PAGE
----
Start to speak:
1) Give a few introductory remarks.
Before you launch into your topic, give yourself time to get collected. Make some general introductory comments, such as, “I’m pleased to be here today to provide some information. I don’t have a formal presentation but would be happy to describe the project we’ve been working on.”
2) Develop a clear preview sentence of your main points. (Tell them what you are going to tell them.)
Tell your audience what your key points are. From the example above, you could simply say, “I would like to tell you about how we started this project, where we are today and our time-line for completing the project”, which is a chronological sequence.
3) Deliver the body of the presentation. (Tell them)
Talk through each point from your preview sentence. Having set an organizational pattern and knowing where you are going takes some of the stress out of the situation.
4) Review the main points. (Tell them what you told them)
Reinforce the main ideas you’ve touched upon by briefly restating them. Something like, “I’ve tried in these past few minutes to give you an overview of how this project started, where it is now and where we think it will go.”
5) Conclude the presentation.
Don’t leave your presentation hanging. Conclude with a strong, positive statement. From the above example, “I hope to attend next month’s meeting to report a satisfactory conclusion to our project. I would be happy to take any questions at this time.”
- Impromptu Speaking (clondalkintoastmasters.wordpress.com)
- Impromptu (catnipoflife.wordpress.com)
- Chronological or Canonical? (bltnotjustasandwich.com)
There is something about e-mail that fosters poor communication habits. Users see it as a form of instant communication and therefore, doesn’t require the same care and attention that a letter might.
For many organizations, e-mail has become the preferred means of communication, both formal and informal. Here are some tips to make your e-mail as effective and efficient as possible:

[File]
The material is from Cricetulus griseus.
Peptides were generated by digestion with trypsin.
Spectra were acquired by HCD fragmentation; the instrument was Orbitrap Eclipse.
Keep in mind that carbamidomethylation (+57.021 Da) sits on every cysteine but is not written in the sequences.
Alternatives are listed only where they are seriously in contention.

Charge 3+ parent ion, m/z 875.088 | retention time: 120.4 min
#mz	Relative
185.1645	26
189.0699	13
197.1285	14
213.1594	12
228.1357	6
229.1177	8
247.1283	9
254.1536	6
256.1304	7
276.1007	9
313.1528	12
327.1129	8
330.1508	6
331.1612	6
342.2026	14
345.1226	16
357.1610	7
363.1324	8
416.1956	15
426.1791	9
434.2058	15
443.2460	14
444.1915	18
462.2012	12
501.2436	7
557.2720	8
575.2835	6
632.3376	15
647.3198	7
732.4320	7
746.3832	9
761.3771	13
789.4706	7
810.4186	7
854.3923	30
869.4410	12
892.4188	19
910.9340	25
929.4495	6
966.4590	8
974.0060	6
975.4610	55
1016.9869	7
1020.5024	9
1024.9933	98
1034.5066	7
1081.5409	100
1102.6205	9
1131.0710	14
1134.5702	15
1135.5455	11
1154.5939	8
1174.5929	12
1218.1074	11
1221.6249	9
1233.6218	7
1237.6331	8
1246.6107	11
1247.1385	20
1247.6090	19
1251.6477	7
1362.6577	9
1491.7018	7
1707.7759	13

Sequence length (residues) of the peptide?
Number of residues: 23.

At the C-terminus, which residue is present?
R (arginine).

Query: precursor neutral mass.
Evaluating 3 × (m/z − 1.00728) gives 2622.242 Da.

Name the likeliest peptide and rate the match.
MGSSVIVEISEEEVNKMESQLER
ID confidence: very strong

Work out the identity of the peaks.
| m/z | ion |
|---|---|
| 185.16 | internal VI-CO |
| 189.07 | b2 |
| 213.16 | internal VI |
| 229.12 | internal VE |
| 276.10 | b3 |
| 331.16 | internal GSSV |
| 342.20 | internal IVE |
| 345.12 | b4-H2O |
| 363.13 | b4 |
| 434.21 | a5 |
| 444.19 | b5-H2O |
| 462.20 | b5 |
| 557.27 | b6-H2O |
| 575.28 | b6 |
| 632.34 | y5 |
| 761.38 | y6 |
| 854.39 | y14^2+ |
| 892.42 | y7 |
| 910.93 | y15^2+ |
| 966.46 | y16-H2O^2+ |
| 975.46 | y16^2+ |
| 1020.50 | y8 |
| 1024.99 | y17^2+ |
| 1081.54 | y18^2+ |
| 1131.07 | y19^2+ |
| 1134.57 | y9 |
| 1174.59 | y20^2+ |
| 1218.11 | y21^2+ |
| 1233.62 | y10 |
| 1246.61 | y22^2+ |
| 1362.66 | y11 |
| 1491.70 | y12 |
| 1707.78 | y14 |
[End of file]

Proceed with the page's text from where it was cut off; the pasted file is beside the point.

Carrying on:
- Use short paragraphs. E-mail is generally read from a computer screen. Keep your paragraphs short –50 words or less– to ensure maximum readability.
- Get personal. Use second person terms. Words such as “you”, “your”, and “yours” let the recipient know you’re thinking of them specifically.
- Don’t send spam. This includes forwarding every bad joke and poem your second cousin sends you. People don’t like receiving junk paper mail at home and they don’t like the electronic version either. If you’re building a new relationship with a customer, don’t bury them in your sales spam.
- Check spelling and grammar. You should invest as much effort in checking the content of e-mail as you do any other written communication. A sloppy e-mail message will communicate negatively about your professionalism.
- Include a signature section. Most e-mail software will automate this process for you. Your signature should include your name, job title, contact information, and company name.
- Respond efficiently. Develop at set of personal rules for processing your email in a productive way. Read: Five fast email productivity tips @ 43 Folders
- Ignore the above tips. If you exchange a large number of messages with a particular co-worker, create a set of rules to optimize the way you each process e-mail. You can develop short cuts and templates that bypass some of the above tips and steps because you have worked out you own protocols.